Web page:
Sunday, February 15, 2009
THE TWO SAMS by Glen Hirshberg
I forget who recommended this to me, but I managed to find it at the library and took it out. It was a strange read.
These are, first and foremost, literary horror. I'll admit, a lot of the M. R. James and such that I like to read are primarily ghost stories with any literary and artistic concerns taking a back seat. But with Hirshberg, the literary is up front.
These are, in a way, the written-word partner to the movie LET THE RIGHT ONE IN, which was an arty film that never forgot it's supposed to be horror. Sometimes THE TWO SAMS loses its grasp on that paradigm, but for the most part it holds on.
It's five short stories, all tending to be more focused on the psychological than supernatural.
The first, "Struwwelpeter," is a teen's recollection of a Halloween night when an attempt at mischief resulted in a very frightening experience...but the real horror is in the hints of what comes of the main character of the piece, a sullen, resentful teenager who's brimming over with mayhem and...maybe something else?
"Shipwreck Beach" is the weakest of the lot. The narrator (who we don't realize for a while is female) visits her cousin in Hawaii, who's dealing with guilt over an accident in the past, and his general failure to make a go of it in life. He's become obsessed with a mysterious shipwreck off the coast, but their expedition ends oddly.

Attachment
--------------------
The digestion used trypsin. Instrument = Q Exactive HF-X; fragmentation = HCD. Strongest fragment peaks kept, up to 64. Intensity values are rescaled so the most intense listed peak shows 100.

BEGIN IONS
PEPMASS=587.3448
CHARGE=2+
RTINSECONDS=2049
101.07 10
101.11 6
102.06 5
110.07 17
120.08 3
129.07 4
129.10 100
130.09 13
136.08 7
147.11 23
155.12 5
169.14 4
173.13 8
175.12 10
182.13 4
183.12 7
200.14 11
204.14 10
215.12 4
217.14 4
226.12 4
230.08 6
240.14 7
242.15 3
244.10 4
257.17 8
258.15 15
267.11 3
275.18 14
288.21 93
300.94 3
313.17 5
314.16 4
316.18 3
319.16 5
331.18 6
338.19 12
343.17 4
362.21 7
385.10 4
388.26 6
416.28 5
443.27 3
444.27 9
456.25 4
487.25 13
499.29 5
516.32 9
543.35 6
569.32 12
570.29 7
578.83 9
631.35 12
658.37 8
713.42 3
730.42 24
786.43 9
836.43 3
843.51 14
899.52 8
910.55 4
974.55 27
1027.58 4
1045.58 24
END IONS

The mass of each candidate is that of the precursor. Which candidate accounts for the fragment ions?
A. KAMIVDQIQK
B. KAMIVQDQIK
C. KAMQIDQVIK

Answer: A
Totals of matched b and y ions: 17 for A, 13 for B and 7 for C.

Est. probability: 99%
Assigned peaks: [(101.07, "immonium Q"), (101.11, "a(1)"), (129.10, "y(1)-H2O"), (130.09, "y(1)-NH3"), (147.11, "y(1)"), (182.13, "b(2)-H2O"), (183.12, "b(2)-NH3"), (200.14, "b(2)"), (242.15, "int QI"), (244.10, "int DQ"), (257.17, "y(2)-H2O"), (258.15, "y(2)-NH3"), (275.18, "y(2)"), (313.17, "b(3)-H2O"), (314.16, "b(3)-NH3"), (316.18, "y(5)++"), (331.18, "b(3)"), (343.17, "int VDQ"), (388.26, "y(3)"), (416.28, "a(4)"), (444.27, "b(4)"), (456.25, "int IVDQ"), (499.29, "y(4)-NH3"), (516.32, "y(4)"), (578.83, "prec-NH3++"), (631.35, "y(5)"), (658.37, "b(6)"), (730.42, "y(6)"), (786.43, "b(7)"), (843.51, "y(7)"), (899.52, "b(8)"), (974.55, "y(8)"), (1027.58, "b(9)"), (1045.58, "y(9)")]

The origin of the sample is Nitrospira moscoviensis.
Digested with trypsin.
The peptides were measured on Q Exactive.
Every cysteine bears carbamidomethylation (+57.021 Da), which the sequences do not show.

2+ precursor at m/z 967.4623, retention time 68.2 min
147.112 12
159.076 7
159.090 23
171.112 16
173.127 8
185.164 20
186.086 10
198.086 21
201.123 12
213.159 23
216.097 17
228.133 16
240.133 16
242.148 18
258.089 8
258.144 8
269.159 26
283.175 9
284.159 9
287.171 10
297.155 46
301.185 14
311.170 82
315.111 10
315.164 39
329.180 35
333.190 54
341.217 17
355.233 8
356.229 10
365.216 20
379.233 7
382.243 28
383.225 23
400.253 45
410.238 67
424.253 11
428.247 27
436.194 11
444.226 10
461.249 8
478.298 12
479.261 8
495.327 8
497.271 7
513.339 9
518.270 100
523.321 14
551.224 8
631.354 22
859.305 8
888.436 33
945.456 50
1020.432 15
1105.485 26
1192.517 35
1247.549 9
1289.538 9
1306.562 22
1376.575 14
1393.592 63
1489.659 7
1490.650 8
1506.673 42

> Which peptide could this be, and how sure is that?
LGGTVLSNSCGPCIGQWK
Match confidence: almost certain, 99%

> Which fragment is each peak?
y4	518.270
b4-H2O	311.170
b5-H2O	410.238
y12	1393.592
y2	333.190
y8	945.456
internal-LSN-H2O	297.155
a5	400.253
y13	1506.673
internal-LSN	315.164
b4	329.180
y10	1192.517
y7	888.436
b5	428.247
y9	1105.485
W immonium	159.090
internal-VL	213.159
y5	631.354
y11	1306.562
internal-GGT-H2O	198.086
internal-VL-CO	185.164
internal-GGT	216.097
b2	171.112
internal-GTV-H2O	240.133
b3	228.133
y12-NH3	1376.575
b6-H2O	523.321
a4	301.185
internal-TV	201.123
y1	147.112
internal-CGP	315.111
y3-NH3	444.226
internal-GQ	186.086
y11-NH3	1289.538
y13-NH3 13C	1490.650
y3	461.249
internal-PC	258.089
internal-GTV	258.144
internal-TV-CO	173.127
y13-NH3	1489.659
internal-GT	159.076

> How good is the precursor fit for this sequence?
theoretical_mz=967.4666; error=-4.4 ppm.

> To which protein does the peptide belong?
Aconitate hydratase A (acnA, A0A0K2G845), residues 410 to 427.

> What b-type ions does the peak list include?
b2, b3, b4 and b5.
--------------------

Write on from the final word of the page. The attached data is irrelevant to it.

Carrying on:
"Mr. Dark's Carnival" was my favorite. A history professor receives an invitation to the titular event, which (according to the story) is believed to be only a legend in his Montana town. It seems it's run by an immortal hangin' judge from the Old West, and gets pretty intense. This is the most visceral story of the bunch, a wild haunted-house ride...but there's a good psychological jolt as well. Most satisfying.
"Dancing Men" is an odd story of a Jewish boy visiting his dying grandfather in the desert, and taking part in an Amerind ritual for vague reasons. The real horror of the story is very indirect and lies mostly in inference, but it's the first story I've read in a while to incorporate the Golem legend.
"The Two Sams" is the last and shortest. A man and wife are tormented by the memory of two children who died in the womb, but he alone finds a certain comfort in what seems to be the ghosts of these unborn children. Or it's all in his head. It's hard to tell.
Hirshberg's pretty good with the psychological elements of his stories, but sometimes the sense of place seems strained. It's as if he really wants to give a sense of the landscape the stories are unfolding in, but all too often it seems like he has only a general idea of what he's writing about and can't really make it come alive. This is really obvious in the last story; there's a flashback to the narrator visiting Washington DC with his wife, and a mention of paying admission fees in all the Smithsonian museums...when in reality the Smithsonian museums do not charge admission.
They're flawed, but interesting. If you're in the market for something a bit more highbrow than the usual horror thing, then you could do much worse. But I do strongly recommend "Mr. Dark's Carnival." That should be required reading for anyone who runs a haunted house at Halloween.